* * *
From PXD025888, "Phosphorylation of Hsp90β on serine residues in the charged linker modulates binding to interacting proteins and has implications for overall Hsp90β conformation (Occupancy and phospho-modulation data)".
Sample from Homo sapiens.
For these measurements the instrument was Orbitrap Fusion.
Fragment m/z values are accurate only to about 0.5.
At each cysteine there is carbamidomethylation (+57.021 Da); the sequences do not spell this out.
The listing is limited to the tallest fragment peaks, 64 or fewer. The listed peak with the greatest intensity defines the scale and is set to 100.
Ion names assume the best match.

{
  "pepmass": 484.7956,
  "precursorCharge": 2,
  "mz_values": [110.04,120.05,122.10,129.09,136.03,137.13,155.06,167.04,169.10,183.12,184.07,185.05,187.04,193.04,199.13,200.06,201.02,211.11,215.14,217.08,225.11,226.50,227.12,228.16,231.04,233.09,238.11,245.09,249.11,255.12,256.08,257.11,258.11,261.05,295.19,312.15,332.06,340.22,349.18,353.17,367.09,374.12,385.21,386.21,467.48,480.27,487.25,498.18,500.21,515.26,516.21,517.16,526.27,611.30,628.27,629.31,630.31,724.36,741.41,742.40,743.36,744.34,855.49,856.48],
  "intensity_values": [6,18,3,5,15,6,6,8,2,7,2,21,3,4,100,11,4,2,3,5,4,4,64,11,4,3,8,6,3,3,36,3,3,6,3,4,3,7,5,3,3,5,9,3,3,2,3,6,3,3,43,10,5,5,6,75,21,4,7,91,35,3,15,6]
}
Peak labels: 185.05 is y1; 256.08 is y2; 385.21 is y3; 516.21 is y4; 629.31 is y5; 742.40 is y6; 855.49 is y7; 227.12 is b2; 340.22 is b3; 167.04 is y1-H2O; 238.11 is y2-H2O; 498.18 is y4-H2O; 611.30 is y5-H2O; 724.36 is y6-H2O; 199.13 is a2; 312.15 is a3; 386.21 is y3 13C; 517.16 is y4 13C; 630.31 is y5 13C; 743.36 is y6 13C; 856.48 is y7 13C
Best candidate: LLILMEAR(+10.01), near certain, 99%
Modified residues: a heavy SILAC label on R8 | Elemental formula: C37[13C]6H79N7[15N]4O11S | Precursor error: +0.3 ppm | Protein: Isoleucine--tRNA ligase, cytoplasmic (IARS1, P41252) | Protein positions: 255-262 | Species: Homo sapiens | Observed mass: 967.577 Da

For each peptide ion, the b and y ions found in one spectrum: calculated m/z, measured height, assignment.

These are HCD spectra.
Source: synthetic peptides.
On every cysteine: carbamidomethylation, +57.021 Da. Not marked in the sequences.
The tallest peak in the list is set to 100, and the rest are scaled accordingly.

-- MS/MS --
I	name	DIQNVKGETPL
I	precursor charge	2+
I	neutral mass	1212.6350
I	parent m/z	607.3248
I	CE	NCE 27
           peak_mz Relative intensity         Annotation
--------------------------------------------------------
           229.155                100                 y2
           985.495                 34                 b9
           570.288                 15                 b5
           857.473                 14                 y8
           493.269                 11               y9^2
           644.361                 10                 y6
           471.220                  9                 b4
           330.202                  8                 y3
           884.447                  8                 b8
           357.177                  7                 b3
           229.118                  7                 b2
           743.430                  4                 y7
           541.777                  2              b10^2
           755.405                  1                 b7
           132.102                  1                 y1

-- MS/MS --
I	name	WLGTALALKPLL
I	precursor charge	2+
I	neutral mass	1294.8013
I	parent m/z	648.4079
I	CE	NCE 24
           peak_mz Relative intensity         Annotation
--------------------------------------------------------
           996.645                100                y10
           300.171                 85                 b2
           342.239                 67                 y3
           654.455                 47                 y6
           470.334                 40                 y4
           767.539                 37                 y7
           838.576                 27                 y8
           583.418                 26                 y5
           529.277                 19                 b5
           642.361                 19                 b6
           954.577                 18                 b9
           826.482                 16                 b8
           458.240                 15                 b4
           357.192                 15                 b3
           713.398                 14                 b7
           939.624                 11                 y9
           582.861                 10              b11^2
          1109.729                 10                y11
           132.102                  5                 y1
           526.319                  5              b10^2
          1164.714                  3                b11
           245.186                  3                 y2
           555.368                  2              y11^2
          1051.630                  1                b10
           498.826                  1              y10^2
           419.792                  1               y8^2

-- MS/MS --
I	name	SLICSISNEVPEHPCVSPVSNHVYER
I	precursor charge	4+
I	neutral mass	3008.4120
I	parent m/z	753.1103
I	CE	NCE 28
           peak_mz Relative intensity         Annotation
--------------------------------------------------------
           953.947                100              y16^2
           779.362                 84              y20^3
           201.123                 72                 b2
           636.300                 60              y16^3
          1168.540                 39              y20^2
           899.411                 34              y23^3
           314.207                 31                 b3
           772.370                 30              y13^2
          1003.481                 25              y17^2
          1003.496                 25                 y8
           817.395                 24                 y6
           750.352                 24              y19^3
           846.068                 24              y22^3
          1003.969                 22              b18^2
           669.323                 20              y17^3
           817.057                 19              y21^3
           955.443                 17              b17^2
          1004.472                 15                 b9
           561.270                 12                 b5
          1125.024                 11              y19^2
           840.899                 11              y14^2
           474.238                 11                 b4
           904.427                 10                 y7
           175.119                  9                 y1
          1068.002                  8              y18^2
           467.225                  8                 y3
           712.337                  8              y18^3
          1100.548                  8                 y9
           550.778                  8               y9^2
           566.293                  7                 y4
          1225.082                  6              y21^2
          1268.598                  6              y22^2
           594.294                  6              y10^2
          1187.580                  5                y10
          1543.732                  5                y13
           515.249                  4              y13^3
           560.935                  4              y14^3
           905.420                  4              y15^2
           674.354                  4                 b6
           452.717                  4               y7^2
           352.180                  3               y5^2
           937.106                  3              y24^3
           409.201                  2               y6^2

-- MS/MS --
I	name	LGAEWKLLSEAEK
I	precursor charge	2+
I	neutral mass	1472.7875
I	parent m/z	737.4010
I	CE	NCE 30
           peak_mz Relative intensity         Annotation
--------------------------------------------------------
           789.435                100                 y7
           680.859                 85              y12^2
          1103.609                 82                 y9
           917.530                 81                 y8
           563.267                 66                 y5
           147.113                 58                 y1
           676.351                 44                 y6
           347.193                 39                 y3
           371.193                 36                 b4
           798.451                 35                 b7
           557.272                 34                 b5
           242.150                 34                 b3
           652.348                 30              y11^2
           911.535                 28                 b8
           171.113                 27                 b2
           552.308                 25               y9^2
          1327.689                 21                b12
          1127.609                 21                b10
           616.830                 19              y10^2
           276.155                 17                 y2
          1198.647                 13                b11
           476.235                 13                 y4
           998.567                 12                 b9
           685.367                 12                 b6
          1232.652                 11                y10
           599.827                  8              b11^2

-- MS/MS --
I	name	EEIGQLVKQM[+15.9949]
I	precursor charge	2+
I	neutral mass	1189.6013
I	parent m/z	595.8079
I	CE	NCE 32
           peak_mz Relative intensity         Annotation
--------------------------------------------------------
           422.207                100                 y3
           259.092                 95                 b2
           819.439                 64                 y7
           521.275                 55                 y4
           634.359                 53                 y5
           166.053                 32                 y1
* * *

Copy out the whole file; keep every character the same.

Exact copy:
From PXD025888, "Phosphorylation of Hsp90β on serine residues in the charged linker modulates binding to interacting proteins and has implications for overall Hsp90β conformation (Occupancy and phospho-modulation data)".
Sample from Homo sapiens.
For these measurements the instrument was Orbitrap Fusion.
Fragment m/z values are accurate only to about 0.5.
At each cysteine there is carbamidomethylation (+57.021 Da); the sequences do not spell this out.
The listing is limited to the tallest fragment peaks, 64 or fewer. The listed peak with the greatest intensity defines the scale and is set to 100.
Ion names assume the best match.

{
  "pepmass": 484.7956,
  "precursorCharge": 2,
  "mz_values": [110.04,120.05,122.10,129.09,136.03,137.13,155.06,167.04,169.10,183.12,184.07,185.05,187.04,193.04,199.13,200.06,201.02,211.11,215.14,217.08,225.11,226.50,227.12,228.16,231.04,233.09,238.11,245.09,249.11,255.12,256.08,257.11,258.11,261.05,295.19,312.15,332.06,340.22,349.18,353.17,367.09,374.12,385.21,386.21,467.48,480.27,487.25,498.18,500.21,515.26,516.21,517.16,526.27,611.30,628.27,629.31,630.31,724.36,741.41,742.40,743.36,744.34,855.49,856.48],
  "intensity_values": [6,18,3,5,15,6,6,8,2,7,2,21,3,4,100,11,4,2,3,5,4,4,64,11,4,3,8,6,3,3,36,3,3,6,3,4,3,7,5,3,3,5,9,3,3,2,3,6,3,3,43,10,5,5,6,75,21,4,7,91,35,3,15,6]
}
Peak labels: 185.05 is y1; 256.08 is y2; 385.21 is y3; 516.21 is y4; 629.31 is y5; 742.40 is y6; 855.49 is y7; 227.12 is b2; 340.22 is b3; 167.04 is y1-H2O; 238.11 is y2-H2O; 498.18 is y4-H2O; 611.30 is y5-H2O; 724.36 is y6-H2O; 199.13 is a2; 312.15 is a3; 386.21 is y3 13C; 517.16 is y4 13C; 630.31 is y5 13C; 743.36 is y6 13C; 856.48 is y7 13C
Best candidate: LLILMEAR(+10.01), near certain, 99%
Modified residues: a heavy SILAC label on R8 | Elemental formula: C37[13C]6H79N7[15N]4O11S | Precursor error: +0.3 ppm | Protein: Isoleucine--tRNA ligase, cytoplasmic (IARS1, P41252) | Protein positions: 255-262 | Species: Homo sapiens | Observed mass: 967.577 Da

For each peptide ion, the b and y ions found in one spectrum: calculated m/z, measured height, assignment.

These are HCD spectra.
Source: synthetic peptides.
On every cysteine: carbamidomethylation, +57.021 Da. Not marked in the sequences.
The tallest peak in the list is set to 100, and the rest are scaled accordingly.

-- MS/MS --
I	name	DIQNVKGETPL
I	precursor charge	2+
I	neutral mass	1212.6350
I	parent m/z	607.3248
I	CE	NCE 27
           peak_mz Relative intensity         Annotation
--------------------------------------------------------
           229.155                100                 y2
           985.495                 34                 b9
           570.288                 15                 b5
           857.473                 14                 y8
           493.269                 11               y9^2
           644.361                 10                 y6
           471.220                  9                 b4
           330.202                  8                 y3
           884.447                  8                 b8
           357.177                  7                 b3
           229.118                  7                 b2
           743.430                  4                 y7
           541.777                  2              b10^2
           755.405                  1                 b7
           132.102                  1                 y1

-- MS/MS --
I	name	WLGTALALKPLL
I	precursor charge	2+
I	neutral mass	1294.8013
I	parent m/z	648.4079
I	CE	NCE 24
           peak_mz Relative intensity         Annotation
--------------------------------------------------------
           996.645                100                y10
           300.171                 85                 b2
           342.239                 67                 y3
           654.455                 47                 y6
           470.334                 40                 y4
           767.539                 37                 y7
           838.576                 27                 y8
           583.418                 26                 y5
           529.277                 19                 b5
           642.361                 19                 b6
           954.577                 18                 b9
           826.482                 16                 b8
           458.240                 15                 b4
           357.192                 15                 b3
           713.398                 14                 b7
           939.624                 11                 y9
           582.861                 10              b11^2
          1109.729                 10                y11
           132.102                  5                 y1
           526.319                  5              b10^2
          1164.714                  3                b11
           245.186                  3                 y2
           555.368                  2              y11^2
          1051.630                  1                b10
           498.826                  1              y10^2
           419.792                  1               y8^2

-- MS/MS --
I	name	SLICSISNEVPEHPCVSPVSNHVYER
I	precursor charge	4+
I	neutral mass	3008.4120
I	parent m/z	753.1103
I	CE	NCE 28
           peak_mz Relative intensity         Annotation
--------------------------------------------------------
           953.947                100              y16^2
           779.362                 84              y20^3
           201.123                 72                 b2
           636.300                 60              y16^3
          1168.540                 39              y20^2
           899.411                 34              y23^3
           314.207                 31                 b3
           772.370                 30              y13^2
          1003.481                 25              y17^2
          1003.496                 25                 y8
           817.395                 24                 y6
           750.352                 24              y19^3
           846.068                 24              y22^3
          1003.969                 22              b18^2
           669.323                 20              y17^3
           817.057                 19              y21^3
           955.443                 17              b17^2
          1004.472                 15                 b9
           561.270                 12                 b5
          1125.024                 11              y19^2
           840.899                 11              y14^2
           474.238                 11                 b4
           904.427                 10                 y7
           175.119                  9                 y1
          1068.002                  8              y18^2
           467.225                  8                 y3
           712.337                  8              y18^3
          1100.548                  8                 y9
           550.778                  8               y9^2
           566.293                  7                 y4
          1225.082                  6              y21^2
          1268.598                  6              y22^2
           594.294                  6              y10^2
          1187.580                  5                y10
          1543.732                  5                y13
           515.249                  4              y13^3
           560.935                  4              y14^3
           905.420                  4              y15^2
           674.354                  4                 b6
           452.717                  4               y7^2
           352.180                  3               y5^2
           937.106                  3              y24^3
           409.201                  2               y6^2

-- MS/MS --
I	name	LGAEWKLLSEAEK
I	precursor charge	2+
I	neutral mass	1472.7875
I	parent m/z	737.4010
I	CE	NCE 30
           peak_mz Relative intensity         Annotation
--------------------------------------------------------
           789.435                100                 y7
           680.859                 85              y12^2
          1103.609                 82                 y9
           917.530                 81                 y8
           563.267                 66                 y5
           147.113                 58                 y1
           676.351                 44                 y6
           347.193                 39                 y3
           371.193                 36                 b4
           798.451                 35                 b7
           557.272                 34                 b5
           242.150                 34                 b3
           652.348                 30              y11^2
           911.535                 28                 b8
           171.113                 27                 b2
           552.308                 25               y9^2
          1327.689                 21                b12
          1127.609                 21                b10
           616.830                 19              y10^2
           276.155                 17                 y2
          1198.647                 13                b11
           476.235                 13                 y4
           998.567                 12                 b9
           685.367                 12                 b6
          1232.652                 11                y10
           599.827                  8              b11^2

-- MS/MS --
I	name	EEIGQLVKQM[+15.9949]
I	precursor charge	2+
I	neutral mass	1189.6013
I	parent m/z	595.8079
I	CE	NCE 32
           peak_mz Relative intensity         Annotation
--------------------------------------------------------
           422.207                100                 y3
           259.092                 95                 b2
           819.439                 64                 y7
           521.275                 55                 y4
           634.359                 53                 y5
           166.053                 32                 y1